A popular local park last week gained five new caprine residents, who are doing their part to eradicate invasive plants from the town’s green spaces.
The goats—Chalupa, Beau, Stewie, Miss Bo Peep and Bella—arrived at a half-acre paddock in Irwin Park on Wednesday, where they “started to eat immediately,” according to Director of Public Works Tiger Mann.
Their arrival went very smoothly, Mann said. Park staff erected fencing around the paddock on Tuesday and Wednesday, with assistance from local Boy Scouts, New Canaan Garden Club volunteers and staff of Green Goats, the Rhinebeck, N.Y.-based company contracted by the town to provide the goats, Mann said.
The DPW and the Garden Club have been “battling it out” against Japanese knotweed, a particularly pernicious invasive plant, in Irwin Park, located on Weed Street, for several years, Mann said.
The Garden Club, which proposed the idea of using goats, long has planned to introduce more native species into the meadow area of the park, according to Alice Wyman, the member of the nonprofit organization who helped spearhead the project. Knotweed can easily outcompete many other plants, she said, and its large root-system poses a potential problem for the Flexi-pave paths in the park.
Mann told NewCanaanite.com that until recently, they had used labor intensive mechanical control methods—primarily attempting to pull it out by the roots. That approach wasn’t working, so earlier this year, the Garden Club, which has responsibility for the stewardship of Irwin Park, began to investigate an eco-friendly alternative: goats. Mann said that as the goats graze on the knotweed, its root systems are depleted as it repeatedly tries to regrow until it eventually dies. He said that the process takes two to three years.
When NewCanaanite.com visited Irwin Park Friday, it was already possible to see where the goats had been at work—large areas of their enclosure had already been completely chewed down.
The goats were chosen as what Mann said was a “better alternative” to spraying the knotweed with glyphosate, a chemical found in common herbicides such as Roundup.
Wyman was “tremendously proud of the New Canaan Garden Club for finding a green way to manage weeds in Irwin Park.”
“The chemicals that are so controversial are a cheaper and easier way to eradicate weeds, but our exposure to these herbicides is linked to a higher cancer rate,” she added, praising the group for finding a solution that did not involve adding chemicals “to a place where our kids and pets play daily.”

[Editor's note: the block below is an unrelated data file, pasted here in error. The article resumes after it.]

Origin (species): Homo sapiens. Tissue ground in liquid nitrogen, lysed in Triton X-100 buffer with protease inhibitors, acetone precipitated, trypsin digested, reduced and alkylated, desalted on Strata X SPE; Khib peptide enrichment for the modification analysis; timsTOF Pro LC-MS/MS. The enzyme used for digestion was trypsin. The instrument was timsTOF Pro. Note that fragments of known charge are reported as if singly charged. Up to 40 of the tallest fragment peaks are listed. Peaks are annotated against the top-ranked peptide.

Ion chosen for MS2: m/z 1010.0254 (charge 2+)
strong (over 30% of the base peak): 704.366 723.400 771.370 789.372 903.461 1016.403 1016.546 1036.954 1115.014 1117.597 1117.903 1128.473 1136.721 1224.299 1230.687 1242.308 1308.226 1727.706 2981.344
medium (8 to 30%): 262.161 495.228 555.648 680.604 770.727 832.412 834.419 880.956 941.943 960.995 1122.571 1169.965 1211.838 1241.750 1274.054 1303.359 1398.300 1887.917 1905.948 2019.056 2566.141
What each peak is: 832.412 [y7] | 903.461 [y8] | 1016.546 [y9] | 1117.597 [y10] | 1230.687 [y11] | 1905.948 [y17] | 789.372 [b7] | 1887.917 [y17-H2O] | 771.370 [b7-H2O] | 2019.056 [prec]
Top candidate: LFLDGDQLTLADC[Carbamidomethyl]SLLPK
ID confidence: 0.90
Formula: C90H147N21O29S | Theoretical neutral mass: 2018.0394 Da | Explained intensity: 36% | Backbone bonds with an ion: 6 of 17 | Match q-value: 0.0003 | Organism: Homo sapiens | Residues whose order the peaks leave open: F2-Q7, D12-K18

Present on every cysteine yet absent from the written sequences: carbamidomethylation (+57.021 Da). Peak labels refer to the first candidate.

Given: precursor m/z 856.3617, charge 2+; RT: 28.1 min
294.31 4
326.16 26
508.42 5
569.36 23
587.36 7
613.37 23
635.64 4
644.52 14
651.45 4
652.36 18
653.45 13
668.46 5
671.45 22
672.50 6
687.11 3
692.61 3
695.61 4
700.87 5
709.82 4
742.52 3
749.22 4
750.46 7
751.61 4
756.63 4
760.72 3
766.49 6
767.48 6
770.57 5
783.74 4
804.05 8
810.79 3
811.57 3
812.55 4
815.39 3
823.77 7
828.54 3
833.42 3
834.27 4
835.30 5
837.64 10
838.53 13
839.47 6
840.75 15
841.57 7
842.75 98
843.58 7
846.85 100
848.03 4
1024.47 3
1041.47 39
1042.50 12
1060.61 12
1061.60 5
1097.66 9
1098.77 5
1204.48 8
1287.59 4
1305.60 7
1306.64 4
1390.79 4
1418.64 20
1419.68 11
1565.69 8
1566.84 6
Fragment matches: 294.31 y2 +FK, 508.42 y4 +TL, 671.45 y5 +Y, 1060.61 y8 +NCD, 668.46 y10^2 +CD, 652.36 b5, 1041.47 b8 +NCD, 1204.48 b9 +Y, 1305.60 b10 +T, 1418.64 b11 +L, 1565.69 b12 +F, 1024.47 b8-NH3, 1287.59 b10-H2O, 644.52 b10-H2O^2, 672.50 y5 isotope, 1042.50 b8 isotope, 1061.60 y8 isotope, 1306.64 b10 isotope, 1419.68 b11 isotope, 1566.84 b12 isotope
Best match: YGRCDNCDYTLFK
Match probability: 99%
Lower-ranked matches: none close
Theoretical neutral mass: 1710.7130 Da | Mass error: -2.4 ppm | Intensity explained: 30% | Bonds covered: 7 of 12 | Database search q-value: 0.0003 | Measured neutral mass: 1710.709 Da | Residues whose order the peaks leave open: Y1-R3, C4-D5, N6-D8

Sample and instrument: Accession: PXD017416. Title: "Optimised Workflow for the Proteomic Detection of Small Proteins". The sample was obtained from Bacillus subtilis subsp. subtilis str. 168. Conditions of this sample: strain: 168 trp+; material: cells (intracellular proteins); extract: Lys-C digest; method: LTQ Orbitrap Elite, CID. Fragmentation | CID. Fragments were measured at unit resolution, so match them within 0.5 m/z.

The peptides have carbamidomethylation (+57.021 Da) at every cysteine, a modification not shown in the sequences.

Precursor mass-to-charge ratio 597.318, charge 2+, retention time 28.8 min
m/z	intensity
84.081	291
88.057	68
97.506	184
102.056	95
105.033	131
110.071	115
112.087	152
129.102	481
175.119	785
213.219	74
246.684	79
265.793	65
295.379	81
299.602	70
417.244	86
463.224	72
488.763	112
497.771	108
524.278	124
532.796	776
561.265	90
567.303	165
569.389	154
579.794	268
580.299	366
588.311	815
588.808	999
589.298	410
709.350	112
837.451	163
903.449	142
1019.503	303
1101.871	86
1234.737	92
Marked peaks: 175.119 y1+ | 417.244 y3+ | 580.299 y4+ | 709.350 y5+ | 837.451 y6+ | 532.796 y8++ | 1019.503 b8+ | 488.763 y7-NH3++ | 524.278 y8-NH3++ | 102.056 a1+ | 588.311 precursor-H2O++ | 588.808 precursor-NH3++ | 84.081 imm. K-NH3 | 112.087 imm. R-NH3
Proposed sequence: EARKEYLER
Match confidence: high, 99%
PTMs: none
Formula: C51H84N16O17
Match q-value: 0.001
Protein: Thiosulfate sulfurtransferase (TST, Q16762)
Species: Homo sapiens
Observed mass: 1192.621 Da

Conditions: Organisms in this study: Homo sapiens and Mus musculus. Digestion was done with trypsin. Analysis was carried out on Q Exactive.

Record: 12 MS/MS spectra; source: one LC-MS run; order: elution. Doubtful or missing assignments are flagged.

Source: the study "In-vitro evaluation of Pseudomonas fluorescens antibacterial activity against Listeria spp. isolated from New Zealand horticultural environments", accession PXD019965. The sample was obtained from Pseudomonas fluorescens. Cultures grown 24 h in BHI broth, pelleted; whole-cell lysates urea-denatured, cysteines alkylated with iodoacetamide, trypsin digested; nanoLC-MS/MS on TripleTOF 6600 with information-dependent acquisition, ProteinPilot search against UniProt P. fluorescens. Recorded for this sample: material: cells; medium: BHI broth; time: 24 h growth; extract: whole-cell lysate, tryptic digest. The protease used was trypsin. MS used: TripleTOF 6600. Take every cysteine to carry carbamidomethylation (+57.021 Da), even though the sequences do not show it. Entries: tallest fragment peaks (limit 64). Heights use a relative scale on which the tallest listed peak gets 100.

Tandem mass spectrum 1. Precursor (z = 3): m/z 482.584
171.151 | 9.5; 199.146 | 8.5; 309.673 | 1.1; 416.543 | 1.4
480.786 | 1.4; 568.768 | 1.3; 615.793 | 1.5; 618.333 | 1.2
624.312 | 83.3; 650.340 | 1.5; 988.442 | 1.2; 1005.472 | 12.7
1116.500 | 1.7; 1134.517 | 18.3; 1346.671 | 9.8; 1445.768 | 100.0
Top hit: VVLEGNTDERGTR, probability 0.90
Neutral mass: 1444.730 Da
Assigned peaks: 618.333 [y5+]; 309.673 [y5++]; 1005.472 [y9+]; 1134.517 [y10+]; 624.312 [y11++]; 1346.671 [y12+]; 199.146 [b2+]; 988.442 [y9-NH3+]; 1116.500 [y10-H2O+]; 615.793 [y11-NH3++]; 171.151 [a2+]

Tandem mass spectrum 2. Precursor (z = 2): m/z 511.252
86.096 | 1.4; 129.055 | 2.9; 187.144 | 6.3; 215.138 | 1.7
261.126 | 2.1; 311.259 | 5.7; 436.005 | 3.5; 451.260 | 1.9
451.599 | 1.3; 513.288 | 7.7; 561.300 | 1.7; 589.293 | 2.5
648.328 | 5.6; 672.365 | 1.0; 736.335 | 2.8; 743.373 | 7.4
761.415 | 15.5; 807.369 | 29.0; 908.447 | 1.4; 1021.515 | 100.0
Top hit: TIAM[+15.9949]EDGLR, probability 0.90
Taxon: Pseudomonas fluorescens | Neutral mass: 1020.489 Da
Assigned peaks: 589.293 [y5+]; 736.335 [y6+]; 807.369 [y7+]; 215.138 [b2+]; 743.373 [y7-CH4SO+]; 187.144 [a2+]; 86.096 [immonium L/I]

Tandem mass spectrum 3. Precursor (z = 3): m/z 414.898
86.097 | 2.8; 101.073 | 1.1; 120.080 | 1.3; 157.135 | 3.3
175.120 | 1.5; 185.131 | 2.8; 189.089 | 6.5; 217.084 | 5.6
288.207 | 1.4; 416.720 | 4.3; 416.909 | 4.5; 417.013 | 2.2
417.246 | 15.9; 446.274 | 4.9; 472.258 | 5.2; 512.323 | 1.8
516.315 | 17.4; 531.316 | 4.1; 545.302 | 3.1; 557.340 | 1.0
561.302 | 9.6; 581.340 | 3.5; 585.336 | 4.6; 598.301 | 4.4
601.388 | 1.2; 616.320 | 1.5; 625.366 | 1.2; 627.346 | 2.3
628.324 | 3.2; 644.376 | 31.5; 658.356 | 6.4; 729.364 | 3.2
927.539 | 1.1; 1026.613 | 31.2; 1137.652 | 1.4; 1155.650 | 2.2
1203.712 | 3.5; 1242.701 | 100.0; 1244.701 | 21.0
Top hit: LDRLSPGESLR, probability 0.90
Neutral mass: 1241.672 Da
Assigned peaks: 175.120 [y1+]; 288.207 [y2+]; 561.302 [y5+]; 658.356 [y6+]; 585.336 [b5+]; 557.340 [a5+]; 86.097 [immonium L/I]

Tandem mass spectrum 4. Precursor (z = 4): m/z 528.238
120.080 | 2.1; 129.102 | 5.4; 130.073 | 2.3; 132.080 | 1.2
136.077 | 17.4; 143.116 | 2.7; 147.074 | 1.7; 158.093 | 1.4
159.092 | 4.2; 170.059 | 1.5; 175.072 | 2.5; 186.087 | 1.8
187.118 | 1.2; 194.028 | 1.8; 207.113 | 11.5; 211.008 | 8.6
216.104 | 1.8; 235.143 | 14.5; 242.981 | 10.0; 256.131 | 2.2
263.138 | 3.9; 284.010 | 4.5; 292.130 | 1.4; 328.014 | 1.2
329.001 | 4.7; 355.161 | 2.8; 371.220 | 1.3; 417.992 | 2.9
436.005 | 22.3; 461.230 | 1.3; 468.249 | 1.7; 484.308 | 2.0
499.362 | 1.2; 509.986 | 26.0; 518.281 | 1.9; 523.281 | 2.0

Although more environmentally friendly, the goat method of weed control is “way more expensive than just using chemicals. It takes way longer and is a big project,” said Wyman. Fortunately, she said that “generous members of the Conservation Committee of the New Canaan Garden Club have helped kickstart this effort.”
The five goats will initially be at Irwin for about three weeks, with at least one other three-week session this summer, according to Wyman. They will then be back again in spring next year to repeat the process, she said.
Town officials have been very welcoming of the animals, said Wyman, with the Board of Selectmen voting unanimously in favor of the contract with Green Goats.
“They have really gone overboard in welcoming the farm animals to Irwin,” she said. “Tiger Mann has been a champion of this idea since we first proposed it—we’re really grateful for that. The town has really rolled out the green carpet.”
She added: “I think there’s a little bit of whimsy and magic about this that really appealed to people, just to think about the joy and the connection between animals and people.”
Mann said that because the goats come from a different state, bringing them to town required approval from the Director of Health Jen Eielson. However, due to the temporary nature of the installation, permits were not required from Planning & Zoning or from Inland Wetlands.
Asked for her perspective on the goats, New Canaan Police Animal Control Officer Allyson Halm said that her section had not been involved.
“It’s important that any department that might be even slightly affected would be up to speed,” Halm said. Nevertheless, she was positive about the goats.
“I think it’s a super cool program. It’s an organic approach and I’m hoping for the best,” she said.
Mann said he could see “no downside to it whatsoever.” The goats are expected to draw visitors to the park and provide educational opportunities, he said.
An awning has been erected in the paddock, and Wyman said that members of the Garden Club are responsible for filling up their water buckets each day. According to Mann, Green Goats staff also come down at least once a week to check on the animals.
Wyman and town officials noted that predators such as coyotes are unlikely to pose a threat to the goats.
“These are formidable size goats,” Halm said. “They have a strong energy, so I don’t believe we have a risk there.”
Asked if there was anything the public should be aware of, Halm requested that the public keep their dogs at a distance from the goats.
“They’re friendly goats and I don’t want a dog to maybe injure them,” she said.
She and Mann also emphasized that the goats are not be fed.
“They’re working animals,” Mann said. “Enjoy their company, but let them do their job.”
If you would like to support the Garden Club’s goat initiative, donations can be made at the Garden Club website or by mailing a check made out to the New Canaan Garden Club, with “Goat Initiative“ in the memo line, to NCGC, PO Box 1553, New Canaan, CT 06840.